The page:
EXCLUSIVE: In drug development, failure isn’t always fatal. Just ask Mike Grey.
When Grey completed his deal to sell Lumena to Shire back in 2014 for $260 million-plus, Shire was left in full control of the charge to what it hoped would be a near-term approval for a drug designed to control excess bile acids and extreme itching.
A year later, though, the lead program for LUM001 was apparently in tatters, with an ugly mid-stage failure for rare cases of Alagille syndrome (ALGS) that appeared to wipe out the blockbuster value Shire CEO Flemming Ornskov had once envisioned when he did the deal. Then 2 years ago there was another critical trial breakdown for the drug, then known as SHP625, with no significant reduction from baseline in serum alkaline phosphatase or other liver parameters in patients with primary sclerosing cholangitis (PSC).
But it wasn’t dead.
Today, 4 years after he ceded control of the oral inhibitor of the apical sodium dependent bile acid transporter, Grey is stepping up with a fresh batch of top-line data that has helped resurrect the failed therapy, along with a $120 million mega-round to launch the new company he’s put together to make that happen. And Shire — now soon to be merged with Takeda — has handed over the worldwide rights to the drug for an unspecified upfront and equity in the startup.
“Clearly the trials did not turn out as you hoped,” Grey tells me in a phone interview from London as he wrapped the new contract. “Sometimes, it takes a little time to get it right.”
LUM001/SHP625 is now dubbed maralixibat, which Grey says had a successful performance in Shire’s Phase IIb study called ICONIC in ALGS. An improved trial design helped pave the way to a successful interim readout at 48 weeks with significant reductions in bile acids and pruritus compared to placebo. He also obtained positive results from a subgroup analysis in PFIC, landing the right kind of data to gain a breakthrough drug designation from the FDA.
Armed with the new money from a group of deep pocketed investors — who are also endorsing the data and the drug and Mike Grey — Mirum is prepping a pair of Phase III studies slated to begin as early as possible in 2019.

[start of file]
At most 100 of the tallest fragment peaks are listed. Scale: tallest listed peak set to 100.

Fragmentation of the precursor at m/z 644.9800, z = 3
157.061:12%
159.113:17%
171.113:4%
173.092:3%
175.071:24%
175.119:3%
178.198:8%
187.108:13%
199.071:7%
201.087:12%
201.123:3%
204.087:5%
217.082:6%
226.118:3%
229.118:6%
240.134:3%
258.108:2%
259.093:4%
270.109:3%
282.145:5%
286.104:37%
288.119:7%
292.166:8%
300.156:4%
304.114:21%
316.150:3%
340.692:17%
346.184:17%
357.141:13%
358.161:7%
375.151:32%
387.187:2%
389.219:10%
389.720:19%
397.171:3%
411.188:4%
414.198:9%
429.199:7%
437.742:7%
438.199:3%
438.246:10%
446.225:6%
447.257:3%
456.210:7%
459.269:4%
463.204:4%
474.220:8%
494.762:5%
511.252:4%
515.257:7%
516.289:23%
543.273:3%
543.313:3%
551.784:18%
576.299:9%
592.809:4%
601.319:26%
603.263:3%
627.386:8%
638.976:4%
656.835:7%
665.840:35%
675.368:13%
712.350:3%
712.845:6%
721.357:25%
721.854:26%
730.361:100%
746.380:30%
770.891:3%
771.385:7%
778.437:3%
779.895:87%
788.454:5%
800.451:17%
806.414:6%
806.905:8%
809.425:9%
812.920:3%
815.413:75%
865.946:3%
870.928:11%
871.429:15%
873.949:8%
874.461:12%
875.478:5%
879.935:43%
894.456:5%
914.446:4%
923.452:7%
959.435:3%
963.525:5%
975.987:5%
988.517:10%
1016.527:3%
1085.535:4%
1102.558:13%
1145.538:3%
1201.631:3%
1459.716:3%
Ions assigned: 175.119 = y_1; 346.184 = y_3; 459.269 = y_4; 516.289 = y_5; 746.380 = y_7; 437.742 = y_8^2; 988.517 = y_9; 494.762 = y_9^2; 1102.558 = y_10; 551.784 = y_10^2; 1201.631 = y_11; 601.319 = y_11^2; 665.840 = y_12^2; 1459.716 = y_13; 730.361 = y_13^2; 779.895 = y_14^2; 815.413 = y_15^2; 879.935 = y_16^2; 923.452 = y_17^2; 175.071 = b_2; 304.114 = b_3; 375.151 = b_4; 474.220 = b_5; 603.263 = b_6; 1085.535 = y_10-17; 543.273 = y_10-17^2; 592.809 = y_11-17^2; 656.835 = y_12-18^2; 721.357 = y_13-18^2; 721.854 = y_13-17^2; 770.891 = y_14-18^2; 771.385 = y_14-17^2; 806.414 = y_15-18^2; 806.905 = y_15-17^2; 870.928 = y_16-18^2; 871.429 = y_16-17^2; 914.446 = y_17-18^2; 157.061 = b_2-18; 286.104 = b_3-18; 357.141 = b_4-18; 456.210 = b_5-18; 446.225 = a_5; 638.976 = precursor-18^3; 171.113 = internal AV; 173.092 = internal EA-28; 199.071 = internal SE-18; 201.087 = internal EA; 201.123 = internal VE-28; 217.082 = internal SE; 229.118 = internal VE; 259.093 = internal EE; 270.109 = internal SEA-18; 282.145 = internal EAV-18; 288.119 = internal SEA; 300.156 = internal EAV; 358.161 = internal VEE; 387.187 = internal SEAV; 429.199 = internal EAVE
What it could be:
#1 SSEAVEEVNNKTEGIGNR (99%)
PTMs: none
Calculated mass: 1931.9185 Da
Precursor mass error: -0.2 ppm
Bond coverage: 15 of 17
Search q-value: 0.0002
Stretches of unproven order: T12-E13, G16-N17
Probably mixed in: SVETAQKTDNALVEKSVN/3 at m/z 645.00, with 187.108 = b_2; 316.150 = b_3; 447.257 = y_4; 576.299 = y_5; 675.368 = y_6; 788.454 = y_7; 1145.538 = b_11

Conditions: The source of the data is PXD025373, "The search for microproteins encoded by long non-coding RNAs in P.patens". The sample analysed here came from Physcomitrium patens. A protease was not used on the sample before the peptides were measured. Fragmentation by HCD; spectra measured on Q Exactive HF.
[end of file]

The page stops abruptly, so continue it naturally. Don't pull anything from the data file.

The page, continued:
Grey is going for it, and he has the money needed to get it done and on to the FDA. After that, he’s planning to be ready to launch marketing operations — though he isn’t ruling out a buyout along the way.
How much did he pay to get the drug back, along with rights to another drug called volixibat, the other ASBT inhibitor from Lumena once known as LUM002?
“Somewhat less than what it sold for,” is all he’s saying this week.
It’s unlikely that anyone knows more about this drug than Grey, who never gave up on it. Getting a drug back from a buyer isn’t easy under any circumstances. But these deals have real potential. Just ask John Hood, who got his drug fedratinib back from Sanofi years after a landmark collapse and then almost immediately flipped it to Celgene for $1.1 billion in cash — plus billions more in milestones — at the beginning of this year.
Grey’s also not alone. Also buying in to the resurrection of LUM001 is his lean-and-mean crew of 10 drawn from the old Lumena team along with some select Tobira vets, including:
New Enterprise Associates led the round with participation from Deerfield Management, Frazier Healthcare Partners, Novo Holdings A/S, Pappas Capital, RiverVest Venture Partners and Rock Springs Capital. And they’re providing the board to watch things play out: Ed Mathers, partner, NEA; Patrick Heron, managing general partner, Frazier Healthcare Partners; Jonathan Leff, partner, Deerfield; Tiba Aynechi, partner, Novo Holdings; and Niall O’Donnell, managing director, RiverVest.
They’re all suited up, and ready to tackle late-stage trials.
Image: Mike Grey. PAPPAS CAPITAL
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